“Before now, lawmakers in East and Southeast Asia had no Asian examples to look towards when wanting to make the right choice on LGBTQ policy,” he said in a statement. “Vietnam will review their family law soon and could make updates to recognize LGBT people. And Japanese advocates are expected to make a run at marriage equality leading up to the Tokyo Olympics. All of that will be more possible because of what Taiwanese activists have achieved.”

While LGBT activists help move the continent forward, many queer and transgender people are struggling. As a result of colonial laws, sodomy is still illegal in Singapore. Although China decriminalized homosexuality in 1997, a poll found that just five percent of LGBT people are open with their families about their identities.

The United Nations Development Programme claimed that members of this vulnerable population “still live in the shadows.”

“The majority of LGBTI people continue to face discrimination in many aspects of their lives, most importantly within the family, where the deepest forms of rejection and abuse reside,” the organization stated in a 2016 report published in partnership with the Beijing LGBT Center and  Peking University Sociology Department. “Access to health and social services remains difficult when one’s sexual orientation or gender diversity is known to, or even just suspected by, service providers.”

Taiwan, which is two-thirds Buddhist, is known for being socially progressive. Its yearly Pride festival is the largest in Asia, and LGBT issues are even taught in the classroom. A 2011 law allowed for the inclusion of queer history and culture in official school textbooks.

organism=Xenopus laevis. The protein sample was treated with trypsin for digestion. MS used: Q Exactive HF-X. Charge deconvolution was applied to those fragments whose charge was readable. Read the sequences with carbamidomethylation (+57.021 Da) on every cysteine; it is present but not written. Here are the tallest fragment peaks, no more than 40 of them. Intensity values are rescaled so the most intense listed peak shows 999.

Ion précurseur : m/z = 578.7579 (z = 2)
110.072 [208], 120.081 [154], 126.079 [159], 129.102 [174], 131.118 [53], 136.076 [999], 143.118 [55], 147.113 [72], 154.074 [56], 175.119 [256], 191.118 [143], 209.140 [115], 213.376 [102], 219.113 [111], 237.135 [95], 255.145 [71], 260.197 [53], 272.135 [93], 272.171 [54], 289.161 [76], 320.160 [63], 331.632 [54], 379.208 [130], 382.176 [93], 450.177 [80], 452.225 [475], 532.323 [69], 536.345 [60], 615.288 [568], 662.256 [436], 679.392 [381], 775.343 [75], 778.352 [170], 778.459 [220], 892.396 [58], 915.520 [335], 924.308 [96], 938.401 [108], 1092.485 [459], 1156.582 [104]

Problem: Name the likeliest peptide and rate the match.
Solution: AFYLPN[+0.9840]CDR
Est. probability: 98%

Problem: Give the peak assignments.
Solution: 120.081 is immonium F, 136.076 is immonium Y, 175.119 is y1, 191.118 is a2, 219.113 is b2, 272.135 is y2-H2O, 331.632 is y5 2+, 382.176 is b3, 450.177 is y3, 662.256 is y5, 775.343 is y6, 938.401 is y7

But even in liberal Taiwan, there has been considerable backlash to discussion of same-sex marriage. Although the country’s first female president, Tsai Ing-wen, made marriage equality a central issue in her 2016 campaign, a reported 30,000 people turned out to an anti-LGBT protest in Taipei last December. Right-wing religious groups infamously claimed that legalizing same-sex unions would permit people to “marry a Ferris wheel.”

Previous attempts to pass a same-sex marriage bill through the legislature have broken down, with lawmakers worried that they would be voted out of office by the country’s small but vocal conservative population for supporting it.

But opposition is not solely from fringe groups. Chiu Tai-san, the justice minister of Taiwan, once referred to same-sex marriage as a “newly invented phenomenon.” Calling it an affront to the “social norms and mechanisms formed by the people of our nation over the past thousand years,” Chiu suggested that the freedom to marry would shame the country’s ancestors.

“What are we going to write on the ancestral tablets if same-sex marriage is legalized?” Chiu asked.

Taiwan has two years to settle the debate over marriage equality in a country where a slight majority of the public favors same-sex unions. Sean Howell is optimistic. The CEO of Hornet, an app for gay men popular in Asia, he worked with local advocates to launched the WeAreOne campaign. People from over 130 countries, even those that have yet to pass their own marriage laws, participated in a global sign of support for Taiwan.

“This is proof that human rights are indeed universal, and democratic values can flourish in all cultural spheres,” Howell said in an email. “It’s victory for the rule of law and for equality.”

By Nico Lang